It will be appreciated that the construction of the semiconductor device by converting polysilicon into single crystalline silicon or polysilicon with larger grains, involves localized high temperature heating only for short durations, i.e., less than 1 second. Useful examples include a limited duration of from 10-9 to 10-2 sec, applied to an area of from 1 to 105 μm2.
Many organic polymers are useful in forming the substrate of the invention. The polymer can be self-supporting, or it can be cast on the metal layer. Preferred are those having maximized heat resistance as hereinafter explained. In addition polymers having reduced heat resistance, including certain polyesters, e.g., poly(ethylene terephthalate), are also useful. In the latter case, if the Tg of the polymer is less than 200° C., the thicknesses of the dielectric layer and of the metal layer are adjusted as described in detail hereafter, so that the polymer will not decompose or significantly thermally expand when the semiconductor device is processed on the substrate at temperatures as high as 1000° to 1400° C. As used herein, "significant thermal expansion" means no greater than about 1%. In the case of a polymer having very low thermal resistance, it is most preferred that copper, silver or aluminum be selected as the metal, to assist in conducting the heat away from the polymer before thermal damage occurs to the polymer. Failure to conduct such heat away leads to melting or disintegration of the polymer, and a failure in the support provided to the device by the substrate.
As noted above, the most preferred polymers are those having maximized heat resistance, that is those having a Tg of at least 200° C. Thus, polyimides such as those available under the trademark "KAPTAN" from DuPont are useful. Particularly preferred are polymers comprising from 5 to 65 mole percent recurring units derived from dicarboxylic acids, organic diols and their derivatives, such that the polymer has a Tg of at least 200° C. Useful examples of such derivatives include the corresponding acids, acid chlorides, esters and anhydrides. Particularly useful examples are described as items A through M on page 290 of Research Disclosure, Vol. 181, Pub. No. 18136, May, 1979, the details of which are hereby expressly incorporated by reference. (Research Disclosure is published by Kenneth Mason Publications, Ltd., The Old Harbourmaster's, 8 North St., Emsworth, Hampshire P010 7DD, ENGLAND.) Included are, e.g., polymers containing as recurring units, 4,4'-(hexahydro-4,7-methanoindan-5-ylidene)diphenylene terephthalate.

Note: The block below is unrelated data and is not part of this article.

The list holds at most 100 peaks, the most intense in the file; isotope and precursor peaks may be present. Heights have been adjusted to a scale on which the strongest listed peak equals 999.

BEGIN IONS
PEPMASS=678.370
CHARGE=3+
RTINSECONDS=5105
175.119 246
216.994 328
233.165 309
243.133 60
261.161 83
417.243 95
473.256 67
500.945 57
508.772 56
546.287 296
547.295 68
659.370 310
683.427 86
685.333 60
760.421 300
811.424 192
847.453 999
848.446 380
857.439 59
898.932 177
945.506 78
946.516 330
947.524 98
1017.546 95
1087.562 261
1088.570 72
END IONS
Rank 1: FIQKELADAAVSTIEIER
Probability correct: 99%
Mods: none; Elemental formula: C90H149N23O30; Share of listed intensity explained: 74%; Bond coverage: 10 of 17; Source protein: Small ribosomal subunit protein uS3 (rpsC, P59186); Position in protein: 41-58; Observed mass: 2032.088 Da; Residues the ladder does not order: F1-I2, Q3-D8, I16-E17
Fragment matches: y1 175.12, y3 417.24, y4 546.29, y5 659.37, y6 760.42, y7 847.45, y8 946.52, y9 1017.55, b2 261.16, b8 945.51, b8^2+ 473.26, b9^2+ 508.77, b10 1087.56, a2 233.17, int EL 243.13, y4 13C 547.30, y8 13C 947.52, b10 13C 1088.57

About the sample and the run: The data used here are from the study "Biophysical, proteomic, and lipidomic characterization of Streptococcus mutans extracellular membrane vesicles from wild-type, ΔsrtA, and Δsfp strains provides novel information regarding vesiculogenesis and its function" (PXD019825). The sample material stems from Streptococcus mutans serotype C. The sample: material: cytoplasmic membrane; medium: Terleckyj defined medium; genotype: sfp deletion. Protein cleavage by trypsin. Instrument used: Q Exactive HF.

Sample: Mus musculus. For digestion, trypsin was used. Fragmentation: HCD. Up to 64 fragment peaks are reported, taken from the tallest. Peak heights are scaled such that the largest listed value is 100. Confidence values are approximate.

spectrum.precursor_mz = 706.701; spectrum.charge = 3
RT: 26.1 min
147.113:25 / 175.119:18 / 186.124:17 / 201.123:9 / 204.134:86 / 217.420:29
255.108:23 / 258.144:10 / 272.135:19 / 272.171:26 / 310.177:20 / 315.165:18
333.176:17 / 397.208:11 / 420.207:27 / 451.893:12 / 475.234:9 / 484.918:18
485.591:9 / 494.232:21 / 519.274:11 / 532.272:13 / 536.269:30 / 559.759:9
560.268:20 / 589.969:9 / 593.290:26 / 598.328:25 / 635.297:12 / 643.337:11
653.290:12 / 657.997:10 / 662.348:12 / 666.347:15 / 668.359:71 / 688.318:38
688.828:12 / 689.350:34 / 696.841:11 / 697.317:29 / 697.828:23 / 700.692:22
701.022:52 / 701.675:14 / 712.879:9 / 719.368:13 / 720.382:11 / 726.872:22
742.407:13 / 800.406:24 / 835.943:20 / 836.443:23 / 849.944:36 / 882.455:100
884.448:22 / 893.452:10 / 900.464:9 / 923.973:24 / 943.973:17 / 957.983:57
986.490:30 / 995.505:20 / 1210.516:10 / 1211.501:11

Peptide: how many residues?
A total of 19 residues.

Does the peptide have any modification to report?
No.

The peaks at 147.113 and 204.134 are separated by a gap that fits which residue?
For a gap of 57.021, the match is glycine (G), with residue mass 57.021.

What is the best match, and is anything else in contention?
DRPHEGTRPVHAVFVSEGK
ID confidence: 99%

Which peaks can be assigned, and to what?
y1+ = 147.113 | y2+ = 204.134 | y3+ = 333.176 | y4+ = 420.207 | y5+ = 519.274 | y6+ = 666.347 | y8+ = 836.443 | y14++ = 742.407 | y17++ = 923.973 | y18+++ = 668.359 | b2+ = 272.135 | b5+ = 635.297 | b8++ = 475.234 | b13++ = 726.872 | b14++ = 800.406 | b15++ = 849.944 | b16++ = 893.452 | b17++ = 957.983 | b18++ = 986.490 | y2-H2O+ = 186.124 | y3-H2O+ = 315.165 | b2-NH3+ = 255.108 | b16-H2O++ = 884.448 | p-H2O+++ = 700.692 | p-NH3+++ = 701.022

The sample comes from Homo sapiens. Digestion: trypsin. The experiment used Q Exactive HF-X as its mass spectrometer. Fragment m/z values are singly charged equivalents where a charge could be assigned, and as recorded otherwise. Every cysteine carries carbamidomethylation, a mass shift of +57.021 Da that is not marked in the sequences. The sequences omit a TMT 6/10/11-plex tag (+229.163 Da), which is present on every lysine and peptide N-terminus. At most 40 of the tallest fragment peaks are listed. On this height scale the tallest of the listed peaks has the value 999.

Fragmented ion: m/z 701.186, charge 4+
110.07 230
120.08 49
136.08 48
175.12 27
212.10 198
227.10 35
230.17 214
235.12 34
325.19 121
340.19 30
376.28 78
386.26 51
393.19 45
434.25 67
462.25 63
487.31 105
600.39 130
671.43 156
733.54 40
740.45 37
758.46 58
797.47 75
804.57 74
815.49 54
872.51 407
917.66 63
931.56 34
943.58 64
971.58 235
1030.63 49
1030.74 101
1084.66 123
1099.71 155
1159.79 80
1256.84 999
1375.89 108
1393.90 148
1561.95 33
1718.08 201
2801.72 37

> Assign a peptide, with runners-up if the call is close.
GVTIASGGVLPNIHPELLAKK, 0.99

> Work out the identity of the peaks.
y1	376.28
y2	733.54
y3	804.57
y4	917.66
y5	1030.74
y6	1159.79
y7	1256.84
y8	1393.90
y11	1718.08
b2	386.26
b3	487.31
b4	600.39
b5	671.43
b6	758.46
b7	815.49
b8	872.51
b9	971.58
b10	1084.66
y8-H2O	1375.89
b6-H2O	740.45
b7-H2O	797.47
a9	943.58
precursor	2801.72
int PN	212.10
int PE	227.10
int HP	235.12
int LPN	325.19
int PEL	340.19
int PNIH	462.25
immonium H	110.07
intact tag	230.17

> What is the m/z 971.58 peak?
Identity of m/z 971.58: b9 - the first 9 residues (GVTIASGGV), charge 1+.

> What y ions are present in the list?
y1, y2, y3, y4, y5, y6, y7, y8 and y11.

With respect to the metal layer contacting the layer of organic polymer, any elemental metal, or an alloy thereof, is useful to form such layer. "Metal" is understood to mean the elements listed as such in "Thermal Conductivity of Metallic Elements and Alloys", Vol. 1, Thermophysical Properties of Matter (1970). As will be readily apparent, most preferred are metals with the highest thermal conductivity. These include, in approximate descending order of thermal conductivity, silver, copper, gold, aluminum, polycrystalline beryllium, tungsten, magnesium, iridium, molybdenum and the like. The choice of the metal will depend in part on the thickness of the metal layer, as well as the thickness of the dielectric layer and the Tg of the polymer layer. That is, the thickness of the polymer layer is of little consequence in providing adequate heat dissipation, compared to the effects provided by the metal layer and the dielectric layer. Thus, for heat dissipation the critical thicknesses reside in the dielectric layer and in the metal layer. The thicker the dielectric layer, the longer it takes for the metal layer and thus the polymer layer to heat up. Or, given a particular thickness for the dielectric layer, even metals with a relatively poor thermal conductivity or a melting point lower than 1000° C. are useful if the metal layer is made to be thick enough. That is, within the preferred range of thicknesses for the dielectric layer, the heating of the metal occurs isothermally in the direction of the thickness dimension, so that the surface of the metal cannot melt without the entire metal thickness being heated to the melt temperature. However, to avoid using extremely thick metal layers, e.g., those greater than about 1000 μm, the preferred metal or alloy thereof is one having a thermal conductivity at 300°K which is at least as high as that of polycrystalline tin. The thermal conductivity of polycrystalline tin is listed in the aforesaid Vol. 1 as 0.67 watt cm-10 K-1 ("recommended"). References herein to the thermal conductivity of such tin mean this particular value.